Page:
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ADVANCE Perspective: Nurses

Predisposed to Peanut Allergies

Published December 15, 2010 12:18 PM by Robin Hocevar

When I was first dating my husband, I nearly killed him with a lovingly baked batch of Sweetest Day cookies. Six years later, I’ve found some dessert recipes without nuts to accommodate his peanut allergies but am still learning about the intricacies of food allergies.

When my husband was diagnosed in the 70s, doctors told him to avoid peanut butter and pretty much left it at that.

Today, there’s a prominent “No Peanuts” sign outside my 2-year old’s Gymboree class. My nephew, also allergic to peanuts, eats his lunch at a table reserved for kindergarteners with food allergies.

When did food allergies become so common and so dangerous? I can’t remember a single classmate with peanut allergies growing up. According to the Food Allergy & Anaphylaxis Network (FAAN), 12 million Americans suffer from food allergies.

Still, it’s no wonder that I’d never heard of the diagnosis when I was in grade school. According to Christine Szychlinski, APN, CPNP, manager of the Bunning Allergy Institute at Chicago’s Children’s Memorial Hospital, the number of kids with food allergies doubled from 1997-2002 and is still growing. Illustrating the increased prevalence of allergies, FAAN recently endorsed guidelines and a common language for clinicians treating patients with food allergies.

Even the new guidelines, which can be found in the Journal for Immunology & Allergy, can’t help me with a ticking time bomb of a parenting situation. My daughter’s pediatrician told me (several appointments ago) to feed our little girl some peanut butter and see if she has a reaction. There’s just never been a great day to potentially bring on an ED visit. I’m seriously considering feeding her the peanut butter sandwich when we’re in the doctor’s waiting room for the next check-up. I’d love some advice for any of you pediatric nurses on the when to offer what seems like toxic food to a child with peanut allergy predisposition. I’m also curious: why do you think food allergies are off the charts for this generation of kids?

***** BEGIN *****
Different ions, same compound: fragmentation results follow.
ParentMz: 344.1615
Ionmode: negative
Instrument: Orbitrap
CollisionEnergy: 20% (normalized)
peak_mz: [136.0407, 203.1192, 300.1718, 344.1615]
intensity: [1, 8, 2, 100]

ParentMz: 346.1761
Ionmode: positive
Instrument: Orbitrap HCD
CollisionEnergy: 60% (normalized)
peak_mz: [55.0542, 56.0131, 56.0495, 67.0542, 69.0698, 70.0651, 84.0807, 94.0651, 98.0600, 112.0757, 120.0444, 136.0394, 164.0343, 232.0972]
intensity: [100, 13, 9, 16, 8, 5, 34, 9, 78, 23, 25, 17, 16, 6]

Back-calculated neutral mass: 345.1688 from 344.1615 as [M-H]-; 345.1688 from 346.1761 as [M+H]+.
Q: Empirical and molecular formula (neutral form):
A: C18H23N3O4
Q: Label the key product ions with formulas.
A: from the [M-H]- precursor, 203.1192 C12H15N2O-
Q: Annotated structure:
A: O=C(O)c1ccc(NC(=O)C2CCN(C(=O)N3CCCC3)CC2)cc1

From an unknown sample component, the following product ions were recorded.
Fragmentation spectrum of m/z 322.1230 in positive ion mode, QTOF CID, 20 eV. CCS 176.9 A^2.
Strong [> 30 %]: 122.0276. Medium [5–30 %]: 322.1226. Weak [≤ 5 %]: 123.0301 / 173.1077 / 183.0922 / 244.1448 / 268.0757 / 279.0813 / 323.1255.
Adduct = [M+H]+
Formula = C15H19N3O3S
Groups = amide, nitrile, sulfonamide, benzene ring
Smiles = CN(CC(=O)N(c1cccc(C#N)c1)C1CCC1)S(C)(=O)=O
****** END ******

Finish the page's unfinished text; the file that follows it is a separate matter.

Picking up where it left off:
posted by Robin Hocevar


You could have her tested 1st. Neither the blood test or skin test is 100% but it could guide you in your decision. I do suggest keeping some benadryl on hand when you decide.

We found out that my son had a severe peanut and tree nut allergy after his 4th time eating peanut butter. So be aware the reaction may not happen the 1st time.

Diane December 17, 2010 1:44 PM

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